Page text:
Metro To Replace A Quarter Of System's Escalators By 2020 | WAMU 88.5 - American University Radio

WAMU 88.5 : News

Filed Under:

Metro To Replace A Quarter Of System's Escalators By 2020

Play associated audio
Metro's escalators continue to be the thorn in the agency's side; now, WMATA has issued a $150 million contract to replace 128 of the system's escalators.
Ian Freimuth: http://www.flickr.com/photos/ifmuth/6187134035/
Metro's escalators continue to be the thorn in the agency's side; now, WMATA has issued a $150 million contract to replace 128 of the system's escalators.

Metro plans to replace or modernize nearly 25 percent of its escalators by the year 2020, according to the Associated Press. WMATA has awarded more than $150 million to the KONE corporation to carry out the contract. The goal is fix or replace 128 of the system's 588 escalators. 

The reliability of the transit system's escalators has become an issue and Metro General Manager Richard Sarles, in a statement, compared the overhaul to performing reconstructive surgery, rather than Band-aid solutions.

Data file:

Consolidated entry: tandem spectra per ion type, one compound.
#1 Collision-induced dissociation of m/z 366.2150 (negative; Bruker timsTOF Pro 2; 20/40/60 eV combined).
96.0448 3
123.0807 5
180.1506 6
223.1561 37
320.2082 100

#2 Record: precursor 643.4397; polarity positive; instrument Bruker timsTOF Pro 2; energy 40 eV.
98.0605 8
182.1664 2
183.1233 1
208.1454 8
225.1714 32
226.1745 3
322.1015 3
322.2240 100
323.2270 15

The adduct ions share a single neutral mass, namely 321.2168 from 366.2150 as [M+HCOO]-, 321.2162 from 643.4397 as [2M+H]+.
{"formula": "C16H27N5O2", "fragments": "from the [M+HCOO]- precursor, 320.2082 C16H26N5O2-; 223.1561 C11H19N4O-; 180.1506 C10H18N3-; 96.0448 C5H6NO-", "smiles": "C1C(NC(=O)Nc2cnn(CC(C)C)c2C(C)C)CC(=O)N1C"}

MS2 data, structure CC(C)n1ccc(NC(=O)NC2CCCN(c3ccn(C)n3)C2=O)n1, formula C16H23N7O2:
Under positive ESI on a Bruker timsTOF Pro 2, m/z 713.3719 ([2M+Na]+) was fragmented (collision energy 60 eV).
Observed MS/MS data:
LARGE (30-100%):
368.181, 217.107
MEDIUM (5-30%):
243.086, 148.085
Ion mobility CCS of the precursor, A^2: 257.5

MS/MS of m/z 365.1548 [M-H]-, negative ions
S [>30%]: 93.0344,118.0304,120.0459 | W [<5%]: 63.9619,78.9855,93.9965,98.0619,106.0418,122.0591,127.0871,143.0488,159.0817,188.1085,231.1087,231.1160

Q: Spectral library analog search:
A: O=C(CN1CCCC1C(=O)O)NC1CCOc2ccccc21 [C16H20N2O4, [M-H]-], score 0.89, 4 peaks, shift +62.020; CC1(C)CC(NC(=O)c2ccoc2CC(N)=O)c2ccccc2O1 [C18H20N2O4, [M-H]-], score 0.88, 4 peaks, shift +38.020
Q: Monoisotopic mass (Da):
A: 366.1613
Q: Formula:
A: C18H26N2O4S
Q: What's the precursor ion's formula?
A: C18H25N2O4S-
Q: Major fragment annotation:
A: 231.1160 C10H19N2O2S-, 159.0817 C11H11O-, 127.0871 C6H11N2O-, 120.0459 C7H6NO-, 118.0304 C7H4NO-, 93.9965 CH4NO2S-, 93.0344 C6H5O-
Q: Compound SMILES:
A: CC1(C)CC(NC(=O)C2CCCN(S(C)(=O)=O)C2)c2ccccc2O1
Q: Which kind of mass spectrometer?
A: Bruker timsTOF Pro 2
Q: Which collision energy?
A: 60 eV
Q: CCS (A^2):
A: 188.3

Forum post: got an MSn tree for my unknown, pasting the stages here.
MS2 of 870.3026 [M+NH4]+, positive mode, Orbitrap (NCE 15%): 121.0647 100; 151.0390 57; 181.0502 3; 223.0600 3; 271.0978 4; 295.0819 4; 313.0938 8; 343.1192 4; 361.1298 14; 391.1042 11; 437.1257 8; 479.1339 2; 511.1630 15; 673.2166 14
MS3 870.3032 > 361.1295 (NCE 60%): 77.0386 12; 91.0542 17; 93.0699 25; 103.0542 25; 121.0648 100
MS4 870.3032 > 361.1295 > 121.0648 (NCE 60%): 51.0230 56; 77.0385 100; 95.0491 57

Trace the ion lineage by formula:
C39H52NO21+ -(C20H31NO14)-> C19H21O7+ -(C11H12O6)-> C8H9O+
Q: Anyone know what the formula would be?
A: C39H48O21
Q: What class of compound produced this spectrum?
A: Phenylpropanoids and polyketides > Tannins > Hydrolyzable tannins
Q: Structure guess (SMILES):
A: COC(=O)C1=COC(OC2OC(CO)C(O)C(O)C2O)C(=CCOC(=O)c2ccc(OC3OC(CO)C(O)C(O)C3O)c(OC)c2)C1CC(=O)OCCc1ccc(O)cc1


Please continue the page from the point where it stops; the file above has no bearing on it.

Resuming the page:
Sarles says there are some escalators that are beyond their useful life and need to be replaced.

NPR

Snubs And Successes: 6 Lessons Learned From This Year's Emmy Nominations

HBO's Game of Thrones emerged as the most-nominated series with 19 nods for the Primetime Emmy Awards, but new series such as FX's Fargo and HBO's True Detective scored, too.
NPR

'Captain Pizza' Saves The Day, But Doesn't Save Himself A Slice

A pilot found himself hungry during a midflight delay. But instead of just buying a pizza for himself, he bought 50 pizzas for the entire Frontier Airlines plane.
NPR

In Texas, Obama Sets Stage To Answer 'Do-Nothing' Congress

President Obama knows he's unlikely to get support from Texas' predominantly Republican congressional delegation, but being rebuffed will make it easier for him to shift blame to the GOP.
NPR

A New Device Lets You Track Your Preschooler ... And Listen In

LG's KizON wristband lets you keep tabs on your child. But some experts say such devices send the wrong message about the world we live in. And the gadgets raise questions about kids' privacy rights.

Leave a Comment

Help keep the conversation civil. Please refer to our Terms of Use and Code of Conduct before posting your comments.